ShareThis Page
Richland residents will soon see hike in sewer bill |
North Hills

Richland residents will soon see hike in sewer bill

Karen Price
| Sunday, January 20, 2019 1:30 a.m

Some Richland residents will soon begin to feel the impact of scheduled improvements both to Hampton Township’s Allison Park Water Pollution Control Plant and the Allegheny Valley Joint Sewer Authority plant.

The board of supervisors approved ordinances setting the capital improvement charges that will be felt by customers of both facilities at their Jan. 16 meeting.

Customers in the Willow Run and Crouse Run watersheds serviced by Hampton’s plant will see an increase from $3 per month to $10.50 per month, which was effective Jan. 1. The service charge will then increase by $7.50 per month over the next three years to $18 per month in 2020, $25.50 per month in 2021 and $33 per month in 2022. “By agreement, it’s necessary for us to adopt this ordinance and start to impose those fees on our customers with usage that began on Jan. 1 of this year,” township Manager Dean Bastianini said.

Hampton’s plant was built in 1971, last updated in 1991 and will cost about $45 million to upgrade. Richland contributes about 14 percent to the overall flow to that plant.

The township contributes about 20 percent of the flow to the Allegheny Valley plant via customers in the Deer Creek watershed, and while upgrades to that facility are estimated at $69.5 million, that figure could change.

Richland initially considered a fee schedule that mirrored Hampton’s, beginning with a $7.50 per month charge for single-family residential customers in 2019 and increasing by that same amount over the next four years in anticipation of needing to pay the township’s share of the upgrades.

However, Supervisor Bart Miller suggested that because they are dealing with an unknown, the fee be lowered for the first two years.

The board approved an ordinance that will impose a fee of $6 per month for residential customers in 2019, increasing to $12 per month in 2020. They will then readjust if necessary. Commercial customers and those who don’t fall into the single-family residential category could be charged more depending on water usage.

“The plant won’t be online for at least four years, so we’re doing this in advance,” Bastianini told the supervisors. “They may be out to bid at this time next year and that’s when we’d be deciding how we’re going to obtain our financing. But by putting the money in the bank now we’re starting to step up the increases that we know are coming. It’s just a matter of how much and what phasing the board is comfortable with.”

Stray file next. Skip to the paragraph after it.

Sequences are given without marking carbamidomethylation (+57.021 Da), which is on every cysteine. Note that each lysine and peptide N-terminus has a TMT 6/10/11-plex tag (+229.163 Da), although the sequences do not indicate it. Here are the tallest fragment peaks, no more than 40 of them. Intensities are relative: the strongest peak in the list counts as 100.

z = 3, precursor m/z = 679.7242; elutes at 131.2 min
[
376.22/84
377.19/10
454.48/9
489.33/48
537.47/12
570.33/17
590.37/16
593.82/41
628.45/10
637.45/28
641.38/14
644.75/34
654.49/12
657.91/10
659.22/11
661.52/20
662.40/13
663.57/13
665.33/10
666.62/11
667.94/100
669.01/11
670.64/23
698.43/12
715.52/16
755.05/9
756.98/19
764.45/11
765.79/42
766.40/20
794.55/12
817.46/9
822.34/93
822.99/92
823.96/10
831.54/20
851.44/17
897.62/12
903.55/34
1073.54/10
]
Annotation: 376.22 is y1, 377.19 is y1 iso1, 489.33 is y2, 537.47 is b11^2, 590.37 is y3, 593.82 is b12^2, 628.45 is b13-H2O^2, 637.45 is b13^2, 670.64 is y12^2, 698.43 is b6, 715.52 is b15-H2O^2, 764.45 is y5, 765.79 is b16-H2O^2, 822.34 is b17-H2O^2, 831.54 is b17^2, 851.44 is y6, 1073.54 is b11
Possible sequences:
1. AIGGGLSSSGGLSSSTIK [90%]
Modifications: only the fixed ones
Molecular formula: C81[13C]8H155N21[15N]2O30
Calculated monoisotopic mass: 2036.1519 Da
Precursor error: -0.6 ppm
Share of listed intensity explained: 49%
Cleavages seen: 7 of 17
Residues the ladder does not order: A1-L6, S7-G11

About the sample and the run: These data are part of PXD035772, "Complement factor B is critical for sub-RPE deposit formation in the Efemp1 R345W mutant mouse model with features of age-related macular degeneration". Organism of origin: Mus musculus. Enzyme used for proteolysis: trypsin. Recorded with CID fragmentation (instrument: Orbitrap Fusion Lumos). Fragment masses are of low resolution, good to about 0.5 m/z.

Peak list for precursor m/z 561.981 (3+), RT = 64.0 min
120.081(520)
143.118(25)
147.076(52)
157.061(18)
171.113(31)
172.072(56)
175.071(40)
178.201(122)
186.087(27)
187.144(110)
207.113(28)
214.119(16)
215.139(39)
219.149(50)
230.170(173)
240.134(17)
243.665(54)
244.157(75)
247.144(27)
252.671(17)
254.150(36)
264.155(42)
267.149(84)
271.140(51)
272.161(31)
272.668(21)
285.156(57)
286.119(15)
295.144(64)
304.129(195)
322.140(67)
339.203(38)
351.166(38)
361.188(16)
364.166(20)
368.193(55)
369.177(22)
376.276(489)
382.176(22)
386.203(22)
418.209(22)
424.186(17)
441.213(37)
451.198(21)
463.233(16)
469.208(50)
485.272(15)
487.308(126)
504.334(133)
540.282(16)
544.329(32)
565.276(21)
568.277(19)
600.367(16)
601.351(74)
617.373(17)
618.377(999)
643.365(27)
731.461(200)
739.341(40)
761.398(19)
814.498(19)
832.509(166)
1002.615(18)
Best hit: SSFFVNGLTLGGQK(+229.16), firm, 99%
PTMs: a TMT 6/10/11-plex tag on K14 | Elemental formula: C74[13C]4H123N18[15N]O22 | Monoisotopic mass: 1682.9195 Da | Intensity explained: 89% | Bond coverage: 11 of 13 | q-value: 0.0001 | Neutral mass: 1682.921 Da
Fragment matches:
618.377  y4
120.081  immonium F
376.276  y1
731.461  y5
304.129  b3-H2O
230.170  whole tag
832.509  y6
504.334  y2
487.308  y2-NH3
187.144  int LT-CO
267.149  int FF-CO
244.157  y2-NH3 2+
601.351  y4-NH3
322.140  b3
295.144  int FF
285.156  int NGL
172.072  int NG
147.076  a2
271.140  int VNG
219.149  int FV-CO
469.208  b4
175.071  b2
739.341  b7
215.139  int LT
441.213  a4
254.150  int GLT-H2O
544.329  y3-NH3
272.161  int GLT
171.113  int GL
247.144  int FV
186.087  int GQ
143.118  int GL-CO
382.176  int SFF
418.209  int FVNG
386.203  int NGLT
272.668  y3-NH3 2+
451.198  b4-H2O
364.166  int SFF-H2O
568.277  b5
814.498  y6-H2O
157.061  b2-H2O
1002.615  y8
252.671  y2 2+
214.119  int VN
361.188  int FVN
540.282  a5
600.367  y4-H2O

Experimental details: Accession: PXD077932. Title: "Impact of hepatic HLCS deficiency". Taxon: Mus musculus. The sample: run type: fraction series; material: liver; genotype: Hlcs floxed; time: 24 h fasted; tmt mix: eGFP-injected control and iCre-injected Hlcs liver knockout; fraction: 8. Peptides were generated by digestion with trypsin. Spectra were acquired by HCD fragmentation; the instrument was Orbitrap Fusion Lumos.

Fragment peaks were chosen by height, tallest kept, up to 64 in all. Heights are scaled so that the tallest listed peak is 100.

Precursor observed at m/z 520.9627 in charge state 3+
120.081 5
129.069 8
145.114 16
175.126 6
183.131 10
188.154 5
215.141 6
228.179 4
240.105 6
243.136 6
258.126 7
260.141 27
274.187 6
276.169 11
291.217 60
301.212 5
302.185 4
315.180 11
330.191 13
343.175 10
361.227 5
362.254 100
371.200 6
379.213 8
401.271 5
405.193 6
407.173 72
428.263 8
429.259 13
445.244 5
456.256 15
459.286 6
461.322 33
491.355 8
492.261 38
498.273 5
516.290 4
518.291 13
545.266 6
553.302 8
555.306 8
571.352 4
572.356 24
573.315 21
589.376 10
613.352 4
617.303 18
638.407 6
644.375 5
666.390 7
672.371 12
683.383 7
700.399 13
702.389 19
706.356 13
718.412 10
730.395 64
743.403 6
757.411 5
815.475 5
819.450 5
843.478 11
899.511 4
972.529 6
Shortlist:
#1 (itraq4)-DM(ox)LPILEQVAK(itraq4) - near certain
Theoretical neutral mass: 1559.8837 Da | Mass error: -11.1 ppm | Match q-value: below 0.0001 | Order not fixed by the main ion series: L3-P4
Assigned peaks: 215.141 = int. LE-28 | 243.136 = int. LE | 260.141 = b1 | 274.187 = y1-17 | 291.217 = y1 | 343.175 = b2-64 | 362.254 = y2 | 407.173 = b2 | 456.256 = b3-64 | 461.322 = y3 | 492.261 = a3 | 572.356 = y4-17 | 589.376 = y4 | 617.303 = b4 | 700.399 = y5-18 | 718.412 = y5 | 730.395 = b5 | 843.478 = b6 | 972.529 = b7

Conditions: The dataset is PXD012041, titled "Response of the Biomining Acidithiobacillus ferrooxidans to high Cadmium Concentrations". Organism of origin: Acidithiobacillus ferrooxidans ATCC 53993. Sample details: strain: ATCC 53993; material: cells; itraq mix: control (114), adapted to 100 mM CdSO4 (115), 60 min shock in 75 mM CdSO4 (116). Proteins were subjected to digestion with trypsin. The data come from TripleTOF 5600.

Just under 3,000 Richland customers are serviced by the Allegheny Valley plant, most of them residential, and slightly more than 1,000 are serviced by Hampton.

Karen Price is a
Tribune-Review contributor.

TribLIVE commenting policy

You are solely responsible for your comments and by using you agree to our Terms of Service.

We moderate comments. Our goal is to provide substantive commentary for a general readership. By screening submissions, we provide a space where readers can share intelligent and informed commentary that enhances the quality of our news and information.

While most comments will be posted if they are on-topic and not abusive, moderating decisions are subjective. We will make them as carefully and consistently as we can. Because of the volume of reader comments, we cannot review individual moderation decisions with readers.

We value thoughtful comments representing a range of views that make their point quickly and politely. We make an effort to protect discussions from repeated comments either by the same reader or different readers

We follow the same standards for taste as the daily newspaper. A few things we won't tolerate: personal attacks, obscenity, vulgarity, profanity (including expletives and letters followed by dashes), commercial promotion, impersonations, incoherence, proselytizing and SHOUTING. Don't include URLs to Web sites.

We do not edit comments. They are either approved or deleted. We reserve the right to edit a comment that is quoted or excerpted in an article. In this case, we may fix spelling and punctuation.

We welcome strong opinions and criticism of our work, but we don't want comments to become bogged down with discussions of our policies and we will moderate accordingly.

We appreciate it when readers and people quoted in articles or blog posts point out errors of fact or emphasis and will investigate all assertions. But these suggestions should be sent via e-mail. To avoid distracting other readers, we won't publish comments that suggest a correction. Instead, corrections will be made in a blog post or in an article.